The TCL scripting language gets used a lot in the hardware design world. It is a strange programming language. To create a backwards-compatible hardware synthesis suite, it would be awesome to have a fully featured TCL implementation that allows for Rust functions to be called from within it.

Pluggable Authentication Module (PAM)

When I implemented Lemurs, I soon figured out that using PAM from Rust is a bit of a mess. This is partly because PAM is a bit of a mess, and partly because the Rust integration is a mess.

Pluggable Authentication Modules (PAM) is a system that is used by almost all Linux distributions, many BSD variants and macOS. It serves as the operation system interface for everything user authentication. There are two (technically three but the Sun version does not matter anymore) implementations of PAM: Linux-PAM and OpenPAM. The codebases are not that large but include a large chunk of security critical code. Again, while the two implementations provide mostly the same interface, in most cases you cannot take a configuration file that works for Linux-PAM, put it on OpenPAM and expect it to work. So any new implementation of needs to pick its poison. Do you pick the probably better implemented but less widely used OpenPAM. Or do you use Linux-PAM which is a bit of a mess, but used a lot more.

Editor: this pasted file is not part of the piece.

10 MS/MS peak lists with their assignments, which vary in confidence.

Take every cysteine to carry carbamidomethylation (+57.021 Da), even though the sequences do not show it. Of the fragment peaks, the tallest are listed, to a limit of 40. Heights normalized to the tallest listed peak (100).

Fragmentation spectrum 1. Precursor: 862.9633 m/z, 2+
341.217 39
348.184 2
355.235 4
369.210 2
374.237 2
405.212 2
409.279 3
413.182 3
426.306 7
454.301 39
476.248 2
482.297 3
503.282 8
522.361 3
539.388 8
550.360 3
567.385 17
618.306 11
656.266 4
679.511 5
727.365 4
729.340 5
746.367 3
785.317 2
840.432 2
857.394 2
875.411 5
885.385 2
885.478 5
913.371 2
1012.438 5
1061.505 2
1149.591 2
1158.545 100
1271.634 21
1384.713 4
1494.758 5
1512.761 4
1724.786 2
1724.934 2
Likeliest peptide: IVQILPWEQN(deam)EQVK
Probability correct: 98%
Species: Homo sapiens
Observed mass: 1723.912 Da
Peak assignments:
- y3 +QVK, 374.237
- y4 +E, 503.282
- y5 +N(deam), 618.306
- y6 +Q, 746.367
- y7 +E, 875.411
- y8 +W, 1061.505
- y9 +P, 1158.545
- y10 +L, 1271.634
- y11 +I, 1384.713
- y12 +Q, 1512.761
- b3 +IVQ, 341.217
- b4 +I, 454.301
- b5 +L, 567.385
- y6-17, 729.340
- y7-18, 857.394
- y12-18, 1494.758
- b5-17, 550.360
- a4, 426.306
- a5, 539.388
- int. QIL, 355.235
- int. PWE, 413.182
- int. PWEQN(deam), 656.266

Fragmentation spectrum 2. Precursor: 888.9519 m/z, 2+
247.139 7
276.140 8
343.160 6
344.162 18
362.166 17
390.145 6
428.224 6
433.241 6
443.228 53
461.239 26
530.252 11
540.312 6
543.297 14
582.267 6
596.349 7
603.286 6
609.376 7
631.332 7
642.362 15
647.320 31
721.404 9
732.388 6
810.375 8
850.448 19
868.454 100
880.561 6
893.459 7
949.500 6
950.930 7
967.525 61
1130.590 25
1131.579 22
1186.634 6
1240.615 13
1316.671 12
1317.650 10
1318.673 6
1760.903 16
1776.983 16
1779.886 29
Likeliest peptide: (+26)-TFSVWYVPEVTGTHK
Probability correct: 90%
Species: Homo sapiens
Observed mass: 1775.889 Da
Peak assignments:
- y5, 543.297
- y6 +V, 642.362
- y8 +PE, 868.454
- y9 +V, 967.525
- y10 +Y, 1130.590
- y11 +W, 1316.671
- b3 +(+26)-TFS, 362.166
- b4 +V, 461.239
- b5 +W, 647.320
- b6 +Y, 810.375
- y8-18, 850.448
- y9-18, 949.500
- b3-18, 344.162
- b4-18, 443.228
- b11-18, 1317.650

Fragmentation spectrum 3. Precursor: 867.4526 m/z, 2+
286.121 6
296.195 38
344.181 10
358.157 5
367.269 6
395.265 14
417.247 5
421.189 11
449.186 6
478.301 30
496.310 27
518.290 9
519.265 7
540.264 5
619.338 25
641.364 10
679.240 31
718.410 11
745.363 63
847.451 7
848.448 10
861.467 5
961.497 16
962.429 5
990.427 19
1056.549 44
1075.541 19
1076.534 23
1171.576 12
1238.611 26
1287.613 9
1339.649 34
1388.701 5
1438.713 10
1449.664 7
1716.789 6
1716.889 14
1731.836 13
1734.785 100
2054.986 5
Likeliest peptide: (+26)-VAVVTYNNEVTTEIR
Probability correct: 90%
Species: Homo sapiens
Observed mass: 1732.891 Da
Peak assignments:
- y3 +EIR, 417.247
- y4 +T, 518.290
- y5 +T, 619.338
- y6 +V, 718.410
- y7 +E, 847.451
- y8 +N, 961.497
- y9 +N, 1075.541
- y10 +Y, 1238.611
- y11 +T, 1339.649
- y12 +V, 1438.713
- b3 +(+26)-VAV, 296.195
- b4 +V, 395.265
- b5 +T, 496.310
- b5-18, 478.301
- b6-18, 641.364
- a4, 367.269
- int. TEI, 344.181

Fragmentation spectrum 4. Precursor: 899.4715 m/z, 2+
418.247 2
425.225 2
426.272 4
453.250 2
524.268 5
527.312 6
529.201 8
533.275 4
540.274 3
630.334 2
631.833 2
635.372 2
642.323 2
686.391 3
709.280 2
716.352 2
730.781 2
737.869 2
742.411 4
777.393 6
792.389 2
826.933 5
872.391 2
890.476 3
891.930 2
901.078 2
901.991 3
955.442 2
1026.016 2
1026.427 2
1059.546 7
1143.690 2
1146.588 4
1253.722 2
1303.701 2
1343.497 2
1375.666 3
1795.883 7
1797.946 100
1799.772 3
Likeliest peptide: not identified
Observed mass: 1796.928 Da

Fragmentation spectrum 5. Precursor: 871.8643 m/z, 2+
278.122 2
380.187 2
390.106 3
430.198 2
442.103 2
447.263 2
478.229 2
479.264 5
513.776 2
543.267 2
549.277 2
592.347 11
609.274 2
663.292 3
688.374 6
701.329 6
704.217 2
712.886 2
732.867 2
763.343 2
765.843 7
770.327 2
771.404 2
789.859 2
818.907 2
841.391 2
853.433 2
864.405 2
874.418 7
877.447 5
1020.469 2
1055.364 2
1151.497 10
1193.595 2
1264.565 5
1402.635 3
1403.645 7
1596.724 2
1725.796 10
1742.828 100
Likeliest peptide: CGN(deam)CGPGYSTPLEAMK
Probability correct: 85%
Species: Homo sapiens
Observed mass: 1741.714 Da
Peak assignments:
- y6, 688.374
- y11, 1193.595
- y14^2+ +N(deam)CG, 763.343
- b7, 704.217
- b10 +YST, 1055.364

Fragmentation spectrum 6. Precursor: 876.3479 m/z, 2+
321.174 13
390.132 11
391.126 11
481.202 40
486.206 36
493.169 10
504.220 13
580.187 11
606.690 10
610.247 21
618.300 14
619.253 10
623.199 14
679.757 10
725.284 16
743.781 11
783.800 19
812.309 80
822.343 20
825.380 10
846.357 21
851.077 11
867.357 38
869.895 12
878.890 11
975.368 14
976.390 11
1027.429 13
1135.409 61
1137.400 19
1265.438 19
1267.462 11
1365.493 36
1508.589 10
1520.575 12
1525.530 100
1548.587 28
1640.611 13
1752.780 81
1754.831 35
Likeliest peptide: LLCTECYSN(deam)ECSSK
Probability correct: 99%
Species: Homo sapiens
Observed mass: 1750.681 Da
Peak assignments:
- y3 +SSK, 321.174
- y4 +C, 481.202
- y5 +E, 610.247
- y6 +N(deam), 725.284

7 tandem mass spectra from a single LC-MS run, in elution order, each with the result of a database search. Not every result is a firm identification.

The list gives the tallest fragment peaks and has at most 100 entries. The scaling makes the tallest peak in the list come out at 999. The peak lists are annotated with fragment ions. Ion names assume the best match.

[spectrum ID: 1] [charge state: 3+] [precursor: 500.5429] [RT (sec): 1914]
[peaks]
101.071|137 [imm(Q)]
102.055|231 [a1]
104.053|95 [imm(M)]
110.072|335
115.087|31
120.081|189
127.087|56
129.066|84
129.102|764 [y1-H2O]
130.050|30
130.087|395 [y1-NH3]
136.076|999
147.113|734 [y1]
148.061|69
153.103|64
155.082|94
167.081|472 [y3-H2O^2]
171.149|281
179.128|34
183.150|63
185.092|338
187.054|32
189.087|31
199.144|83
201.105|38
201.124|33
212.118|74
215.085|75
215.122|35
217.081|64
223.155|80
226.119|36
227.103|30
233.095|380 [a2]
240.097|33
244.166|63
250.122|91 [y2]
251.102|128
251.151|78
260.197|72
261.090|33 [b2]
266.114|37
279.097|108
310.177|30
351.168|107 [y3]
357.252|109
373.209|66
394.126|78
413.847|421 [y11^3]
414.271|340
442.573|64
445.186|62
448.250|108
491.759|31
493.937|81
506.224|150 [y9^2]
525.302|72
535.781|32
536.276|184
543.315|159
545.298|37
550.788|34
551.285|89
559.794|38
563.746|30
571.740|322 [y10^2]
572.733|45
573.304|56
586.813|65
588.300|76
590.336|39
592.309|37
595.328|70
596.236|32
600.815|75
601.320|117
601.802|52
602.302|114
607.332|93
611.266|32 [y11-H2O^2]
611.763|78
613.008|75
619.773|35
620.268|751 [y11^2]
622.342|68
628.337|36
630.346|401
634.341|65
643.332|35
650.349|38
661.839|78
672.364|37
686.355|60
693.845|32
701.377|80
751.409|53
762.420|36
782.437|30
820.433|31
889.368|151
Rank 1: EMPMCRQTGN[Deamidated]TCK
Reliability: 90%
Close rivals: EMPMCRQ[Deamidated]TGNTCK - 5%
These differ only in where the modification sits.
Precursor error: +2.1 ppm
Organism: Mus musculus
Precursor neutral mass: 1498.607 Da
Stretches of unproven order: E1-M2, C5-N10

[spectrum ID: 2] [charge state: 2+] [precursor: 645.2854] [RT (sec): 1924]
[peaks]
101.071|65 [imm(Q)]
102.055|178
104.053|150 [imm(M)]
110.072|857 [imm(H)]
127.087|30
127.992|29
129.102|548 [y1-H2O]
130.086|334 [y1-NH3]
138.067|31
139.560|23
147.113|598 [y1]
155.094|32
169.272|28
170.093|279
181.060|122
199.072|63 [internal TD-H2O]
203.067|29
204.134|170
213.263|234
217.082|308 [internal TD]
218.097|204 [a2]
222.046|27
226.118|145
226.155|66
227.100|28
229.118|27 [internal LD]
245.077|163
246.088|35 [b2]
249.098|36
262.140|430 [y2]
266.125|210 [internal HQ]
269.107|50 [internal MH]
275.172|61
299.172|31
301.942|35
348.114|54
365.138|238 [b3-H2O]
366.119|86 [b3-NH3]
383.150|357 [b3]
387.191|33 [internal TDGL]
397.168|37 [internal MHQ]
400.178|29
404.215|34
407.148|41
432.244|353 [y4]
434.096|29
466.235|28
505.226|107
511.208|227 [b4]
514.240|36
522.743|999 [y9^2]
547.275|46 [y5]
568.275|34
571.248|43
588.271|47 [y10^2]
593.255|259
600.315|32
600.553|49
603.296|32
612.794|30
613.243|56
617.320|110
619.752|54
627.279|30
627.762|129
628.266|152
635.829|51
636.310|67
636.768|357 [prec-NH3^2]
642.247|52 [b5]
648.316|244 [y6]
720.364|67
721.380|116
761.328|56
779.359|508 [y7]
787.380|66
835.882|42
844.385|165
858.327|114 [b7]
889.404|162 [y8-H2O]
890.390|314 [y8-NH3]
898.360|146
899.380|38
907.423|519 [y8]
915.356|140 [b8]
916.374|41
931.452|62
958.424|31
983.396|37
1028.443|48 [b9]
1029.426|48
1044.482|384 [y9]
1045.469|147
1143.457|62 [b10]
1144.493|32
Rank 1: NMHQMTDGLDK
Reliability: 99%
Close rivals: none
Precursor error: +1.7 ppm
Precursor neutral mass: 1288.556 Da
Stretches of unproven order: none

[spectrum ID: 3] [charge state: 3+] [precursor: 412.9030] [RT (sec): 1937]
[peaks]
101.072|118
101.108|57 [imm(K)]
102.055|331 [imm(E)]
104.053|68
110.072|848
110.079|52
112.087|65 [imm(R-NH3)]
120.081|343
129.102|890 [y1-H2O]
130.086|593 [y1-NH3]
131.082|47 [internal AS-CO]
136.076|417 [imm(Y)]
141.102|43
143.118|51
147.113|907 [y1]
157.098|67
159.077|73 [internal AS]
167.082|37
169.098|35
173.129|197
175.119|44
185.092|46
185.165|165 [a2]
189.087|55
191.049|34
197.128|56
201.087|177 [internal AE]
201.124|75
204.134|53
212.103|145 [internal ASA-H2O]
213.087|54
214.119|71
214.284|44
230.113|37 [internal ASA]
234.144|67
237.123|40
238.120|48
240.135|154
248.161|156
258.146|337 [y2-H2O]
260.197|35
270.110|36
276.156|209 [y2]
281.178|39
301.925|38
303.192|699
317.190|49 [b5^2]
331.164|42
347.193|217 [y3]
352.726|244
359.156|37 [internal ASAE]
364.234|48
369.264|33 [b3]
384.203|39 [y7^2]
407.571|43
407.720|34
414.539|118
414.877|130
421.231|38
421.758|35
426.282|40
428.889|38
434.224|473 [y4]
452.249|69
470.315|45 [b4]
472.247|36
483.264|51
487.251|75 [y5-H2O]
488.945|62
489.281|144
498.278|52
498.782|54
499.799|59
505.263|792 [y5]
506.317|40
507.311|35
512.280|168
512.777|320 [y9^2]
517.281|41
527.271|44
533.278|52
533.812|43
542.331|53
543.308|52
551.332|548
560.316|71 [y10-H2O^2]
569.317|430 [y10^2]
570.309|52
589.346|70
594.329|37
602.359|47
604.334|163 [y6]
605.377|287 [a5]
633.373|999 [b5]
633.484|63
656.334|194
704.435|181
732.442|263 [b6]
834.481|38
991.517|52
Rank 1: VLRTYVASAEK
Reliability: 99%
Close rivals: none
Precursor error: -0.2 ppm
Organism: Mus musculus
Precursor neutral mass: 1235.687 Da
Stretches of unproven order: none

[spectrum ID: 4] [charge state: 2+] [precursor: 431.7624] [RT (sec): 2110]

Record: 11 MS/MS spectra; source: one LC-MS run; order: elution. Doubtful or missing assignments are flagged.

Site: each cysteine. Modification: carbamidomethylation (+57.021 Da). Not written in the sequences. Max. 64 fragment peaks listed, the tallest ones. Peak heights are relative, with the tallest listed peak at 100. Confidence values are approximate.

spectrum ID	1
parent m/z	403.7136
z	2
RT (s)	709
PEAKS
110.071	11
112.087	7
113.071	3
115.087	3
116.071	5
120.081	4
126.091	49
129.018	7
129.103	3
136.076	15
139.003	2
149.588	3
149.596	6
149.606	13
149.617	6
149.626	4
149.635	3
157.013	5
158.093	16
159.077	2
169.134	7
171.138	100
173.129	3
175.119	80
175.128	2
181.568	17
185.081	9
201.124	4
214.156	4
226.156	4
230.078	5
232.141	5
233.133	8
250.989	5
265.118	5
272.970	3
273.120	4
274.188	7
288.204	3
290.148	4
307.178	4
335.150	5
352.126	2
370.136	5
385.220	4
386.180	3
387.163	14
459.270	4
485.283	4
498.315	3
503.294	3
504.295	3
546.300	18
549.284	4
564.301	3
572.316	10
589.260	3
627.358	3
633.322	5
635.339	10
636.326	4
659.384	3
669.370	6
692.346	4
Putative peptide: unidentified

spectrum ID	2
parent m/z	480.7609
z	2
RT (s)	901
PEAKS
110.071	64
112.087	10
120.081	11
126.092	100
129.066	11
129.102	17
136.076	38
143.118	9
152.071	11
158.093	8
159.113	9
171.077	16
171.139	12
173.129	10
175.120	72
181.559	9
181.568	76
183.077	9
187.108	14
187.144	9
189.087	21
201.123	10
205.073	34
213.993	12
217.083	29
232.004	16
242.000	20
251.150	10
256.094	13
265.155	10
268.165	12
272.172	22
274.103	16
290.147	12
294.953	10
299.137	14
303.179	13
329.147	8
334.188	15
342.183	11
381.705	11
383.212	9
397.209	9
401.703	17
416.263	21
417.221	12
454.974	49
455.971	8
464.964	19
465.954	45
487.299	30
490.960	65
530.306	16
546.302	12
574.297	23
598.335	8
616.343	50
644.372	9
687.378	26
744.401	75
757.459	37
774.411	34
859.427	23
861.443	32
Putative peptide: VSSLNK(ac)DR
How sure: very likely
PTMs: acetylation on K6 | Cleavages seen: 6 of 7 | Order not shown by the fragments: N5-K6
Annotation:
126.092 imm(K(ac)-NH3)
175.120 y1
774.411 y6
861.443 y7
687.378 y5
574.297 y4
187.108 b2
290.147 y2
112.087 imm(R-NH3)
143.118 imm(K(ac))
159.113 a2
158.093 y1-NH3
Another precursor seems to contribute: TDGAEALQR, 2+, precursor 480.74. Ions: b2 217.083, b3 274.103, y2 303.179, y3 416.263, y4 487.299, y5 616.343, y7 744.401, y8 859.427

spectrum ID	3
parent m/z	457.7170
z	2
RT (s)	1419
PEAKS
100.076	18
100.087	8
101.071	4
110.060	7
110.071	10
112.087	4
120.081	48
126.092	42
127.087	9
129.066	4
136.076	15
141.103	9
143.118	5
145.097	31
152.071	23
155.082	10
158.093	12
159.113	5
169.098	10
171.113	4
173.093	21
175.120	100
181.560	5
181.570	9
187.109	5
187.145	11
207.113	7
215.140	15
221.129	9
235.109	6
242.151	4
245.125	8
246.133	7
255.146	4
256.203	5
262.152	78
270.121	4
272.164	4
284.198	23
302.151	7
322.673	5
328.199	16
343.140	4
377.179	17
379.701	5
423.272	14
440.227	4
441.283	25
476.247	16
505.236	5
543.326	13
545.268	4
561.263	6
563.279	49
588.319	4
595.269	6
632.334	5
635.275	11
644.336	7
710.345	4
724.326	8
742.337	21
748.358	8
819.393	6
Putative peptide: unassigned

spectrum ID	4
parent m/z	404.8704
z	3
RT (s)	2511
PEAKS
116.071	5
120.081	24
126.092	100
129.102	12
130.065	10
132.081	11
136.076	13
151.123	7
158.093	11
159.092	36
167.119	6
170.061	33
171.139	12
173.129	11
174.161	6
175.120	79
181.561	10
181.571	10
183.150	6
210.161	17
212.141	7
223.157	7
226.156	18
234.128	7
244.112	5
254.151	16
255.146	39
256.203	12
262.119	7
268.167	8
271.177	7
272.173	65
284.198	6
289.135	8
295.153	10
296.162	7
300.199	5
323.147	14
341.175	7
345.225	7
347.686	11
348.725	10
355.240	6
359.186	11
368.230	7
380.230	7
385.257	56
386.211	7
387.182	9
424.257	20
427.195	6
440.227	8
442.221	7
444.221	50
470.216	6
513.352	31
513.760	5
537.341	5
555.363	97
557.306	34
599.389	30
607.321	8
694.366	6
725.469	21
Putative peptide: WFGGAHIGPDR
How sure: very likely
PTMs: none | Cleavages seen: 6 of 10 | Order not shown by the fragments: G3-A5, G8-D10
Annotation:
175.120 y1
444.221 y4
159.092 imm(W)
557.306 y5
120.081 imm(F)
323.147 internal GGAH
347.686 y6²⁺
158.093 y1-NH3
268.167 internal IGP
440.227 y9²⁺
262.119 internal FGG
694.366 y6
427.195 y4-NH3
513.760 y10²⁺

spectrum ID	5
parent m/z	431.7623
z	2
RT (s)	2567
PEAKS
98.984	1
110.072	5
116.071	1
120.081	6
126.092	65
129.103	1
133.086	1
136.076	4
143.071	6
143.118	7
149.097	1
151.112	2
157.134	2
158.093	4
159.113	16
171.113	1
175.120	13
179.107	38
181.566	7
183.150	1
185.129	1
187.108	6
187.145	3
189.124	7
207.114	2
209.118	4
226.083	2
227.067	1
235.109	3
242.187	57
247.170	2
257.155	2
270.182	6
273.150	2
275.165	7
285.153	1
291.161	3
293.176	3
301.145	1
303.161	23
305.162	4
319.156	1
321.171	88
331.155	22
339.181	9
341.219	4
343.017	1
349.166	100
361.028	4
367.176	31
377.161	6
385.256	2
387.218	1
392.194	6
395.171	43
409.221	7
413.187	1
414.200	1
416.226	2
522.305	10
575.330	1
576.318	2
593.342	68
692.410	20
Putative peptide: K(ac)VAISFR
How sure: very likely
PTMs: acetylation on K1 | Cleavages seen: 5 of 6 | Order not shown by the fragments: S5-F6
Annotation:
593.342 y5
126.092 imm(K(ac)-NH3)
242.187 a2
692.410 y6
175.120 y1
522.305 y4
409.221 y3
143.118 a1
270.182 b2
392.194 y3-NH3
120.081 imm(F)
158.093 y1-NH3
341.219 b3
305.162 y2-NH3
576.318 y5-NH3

Then, there is the problem that PAM is almost always used as a shared library. This in itself is not a big problem, but is not very Rusty. Which then links into the last point which is that PAM extensively uses dynamic libraries while running which is something that Rust is also not the biggest fan of.

Text Rendering

Text rendering is something you will eventually run into if you do anything with graphics. Even if you are just trying to output some static diagrams (like my library wavedrom-rs), sooner or later you will want to know the width of text or render text yourself. It is always a mess.

Text rendering is hard, very hard in fact. I suggest reading Text Rendering Hates You by Faultlore to figure out how hard it is actually. We have cosmic-text nowadays, which is a pretty decent solution to be honest. The problem is really in shaping where rustybuzz has such a high maintenance burden that is an uphill battle to keep up with the C++ implementation harfbuzz. I don't see this changing any time soon, although the harfbuzz team did show interest in maybe taking over the maintenance burden at a certain point.